How Much Is Employee Absenteeism Costing Your Company?
Does your company have one or more employees on payroll who are habitually absent without a valid reason? Employees are bound to miss some days of work over the course of their tenure. Research conducted by the U.S. Bureau of Labor Statistics (BLS) shows that full-time employees miss roughly three days of work per year. While occasional absences typically aren’t a concern, it’s an entirely different story for habitual absences.
Overview of Absenteeism
Habitual absenteeism, or what’s known simply as absenteeism, is the frequent absence of an employee without a valid reason. It doesn’t account for absences with a valid reason. An employee who’s sick or injured, for instance, may not be able to work. Employees are also allowed to take time off for family matters and vacations. These are valid reasons. Absenteeism focuses specifically on employees who frequently or habitually miss work without a valid reason.
Loss of Productivity
Allowing absenteeism to go unchecked can harm your company in many ways, one of which is the loss of productivity. Employees are the driving force behind productivity. They perform the tasks that allow your company’s gears of operation to turn. When an employee is constantly absent without a valid reason, your company will lose his or her productivity.
According to the U.S. Centers for Disease Control and Prevention (CDC), companies in the United States lose a collective total of over $225 billion per year from the loss of productivity associated with absenteeism. The CDC further found that the average cost of a habitually absent employee is nearly $1,700 per year. Habitually absent employees aren’t productive. They are counterproductive, which is directly reflected in your company’s profits.
Habitually absent employees may force your company to spend more time and resources on administrative work. For example, you’ll have to find a replacement when an employee fails to show up on schedule. Assuming the employee didn’t request time off — which many habitually absent employees don’t — this may be difficult. You’ll have to call employees on their day off to see if they are willing to come to work.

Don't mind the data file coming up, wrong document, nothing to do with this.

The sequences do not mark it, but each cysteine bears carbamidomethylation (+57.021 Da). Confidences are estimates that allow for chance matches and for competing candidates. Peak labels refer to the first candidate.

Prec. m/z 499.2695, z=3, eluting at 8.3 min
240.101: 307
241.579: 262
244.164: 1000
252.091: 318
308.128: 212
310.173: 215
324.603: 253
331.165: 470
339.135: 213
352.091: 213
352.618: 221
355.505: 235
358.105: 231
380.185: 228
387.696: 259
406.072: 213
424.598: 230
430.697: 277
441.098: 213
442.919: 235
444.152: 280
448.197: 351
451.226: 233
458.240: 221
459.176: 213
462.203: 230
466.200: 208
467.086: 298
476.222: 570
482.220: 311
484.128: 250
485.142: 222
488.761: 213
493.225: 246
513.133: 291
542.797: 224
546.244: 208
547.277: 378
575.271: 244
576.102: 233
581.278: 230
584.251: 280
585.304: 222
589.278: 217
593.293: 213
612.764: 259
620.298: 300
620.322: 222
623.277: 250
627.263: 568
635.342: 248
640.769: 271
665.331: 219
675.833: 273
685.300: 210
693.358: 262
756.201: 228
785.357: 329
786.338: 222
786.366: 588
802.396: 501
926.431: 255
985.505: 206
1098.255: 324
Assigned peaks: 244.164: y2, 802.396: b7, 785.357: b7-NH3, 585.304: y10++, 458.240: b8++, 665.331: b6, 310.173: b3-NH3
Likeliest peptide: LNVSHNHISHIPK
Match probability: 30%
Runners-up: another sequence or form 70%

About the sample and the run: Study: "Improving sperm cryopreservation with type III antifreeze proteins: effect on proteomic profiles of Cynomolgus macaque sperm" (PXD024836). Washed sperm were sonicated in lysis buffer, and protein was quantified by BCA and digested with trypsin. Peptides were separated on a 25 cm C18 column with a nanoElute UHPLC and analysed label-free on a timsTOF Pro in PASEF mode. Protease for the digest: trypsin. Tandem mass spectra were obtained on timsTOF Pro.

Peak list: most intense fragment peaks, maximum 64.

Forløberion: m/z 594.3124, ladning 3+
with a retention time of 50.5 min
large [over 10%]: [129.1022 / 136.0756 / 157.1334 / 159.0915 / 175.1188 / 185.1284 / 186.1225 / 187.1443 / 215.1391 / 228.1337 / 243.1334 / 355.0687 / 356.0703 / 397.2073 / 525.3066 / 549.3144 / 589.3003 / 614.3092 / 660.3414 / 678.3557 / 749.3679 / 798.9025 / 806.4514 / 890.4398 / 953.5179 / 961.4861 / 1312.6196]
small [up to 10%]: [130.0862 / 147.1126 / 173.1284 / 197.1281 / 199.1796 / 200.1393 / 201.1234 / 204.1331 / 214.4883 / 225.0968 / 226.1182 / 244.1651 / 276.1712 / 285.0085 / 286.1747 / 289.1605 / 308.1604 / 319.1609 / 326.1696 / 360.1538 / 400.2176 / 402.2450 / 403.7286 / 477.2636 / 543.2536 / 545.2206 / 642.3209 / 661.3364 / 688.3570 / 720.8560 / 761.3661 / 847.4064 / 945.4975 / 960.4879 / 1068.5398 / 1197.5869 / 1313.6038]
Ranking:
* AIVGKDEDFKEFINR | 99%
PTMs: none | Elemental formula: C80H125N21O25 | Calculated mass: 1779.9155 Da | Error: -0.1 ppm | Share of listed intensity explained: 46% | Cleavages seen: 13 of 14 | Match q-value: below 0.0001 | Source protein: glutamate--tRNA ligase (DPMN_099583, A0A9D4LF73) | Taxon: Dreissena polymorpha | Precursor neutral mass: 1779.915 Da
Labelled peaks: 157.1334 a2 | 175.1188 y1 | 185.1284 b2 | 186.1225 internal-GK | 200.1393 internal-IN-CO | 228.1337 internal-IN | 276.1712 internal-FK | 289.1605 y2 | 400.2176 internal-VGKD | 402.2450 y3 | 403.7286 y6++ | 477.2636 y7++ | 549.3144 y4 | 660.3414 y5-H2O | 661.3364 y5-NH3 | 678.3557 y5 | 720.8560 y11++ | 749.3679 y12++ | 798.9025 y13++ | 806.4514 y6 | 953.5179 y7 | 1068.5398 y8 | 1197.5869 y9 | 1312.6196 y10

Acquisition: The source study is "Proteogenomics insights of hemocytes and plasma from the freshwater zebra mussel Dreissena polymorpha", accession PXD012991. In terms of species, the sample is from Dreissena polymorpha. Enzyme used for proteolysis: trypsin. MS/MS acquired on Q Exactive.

The increased administrative work is just another burden caused by absenteeism. Habitually absent employees are still on your company’s payroll, so you’ll have to manage them. When they don’t show up to work, you’ll have to spend time and resources on administrative tasks to keep your company’s operations afloat.
Absenteeism can lead to a lower morale among your company’s workforce. As previously mentioned, finding a replacement typically involves calling an employee on his or her day off. Most employees look forward to their days off because it gives them a chance to rest and recuperate. If you ask them to come to work, they won’t be thrilled to say to the least.
Many long-term and loyal employees will oblige by coming to work on their day off. They don’t want to make their employer angry, so unless an employee has something planned for the day, he or she will likely come to work. Nonetheless, employees will have a lower morale when they are asked to come to work on their day off, and this lower morale may spread to other employees in your company’s workplace.
Higher Turnover Rate
Another way absenteeism can harm your company is by increasing its turnover rate. Keeping on habitually absent employees on your company’s payroll is a financial burden. When an employee is constantly absent without a valid reason — and assuming you’ve exhausted all efforts to correct his or her behavior — you may have to fire the employee.
Turnovers from absenteeism can be voluntary as well. Even if you don’t fire a habitually absent employee, he or she may quit voluntarily. Absenteeism is often a sign that an employee isn’t happy with his or her job. A lack of job satisfaction, in turn, increases the risk of a voluntary turnover. Habitually absent employees may simply stop showing up to work without giving you their two-week notice.
What Causes Absenteeism?
To prevent absenteeism, you must understand what causes it. Burnout is a leading cause of absenteeism. Burnout is a form of job-related stress that’s characterized by exhaustion from performing long or repetitive tasks. Employees who are burned out often lack the motivation to work, thereby increasing the risk of absenteeism. They don’t have a desire to show up and perform the burnout-inducing tasks, so they choose to stay home instead.
A negative working environment can also contribute to absenteeism. A negative work environment discourages employees from coming to work. If an employee’s peers and managers have a negative attiude, he or she won’t feel motivated to work. In turn, the employee may be absent. These are just a few possible causes of absenteeism. By taking action to prevent absenteeism, you’ll cultivate a more positive and productive workplace that contributes to your company’s long-term success.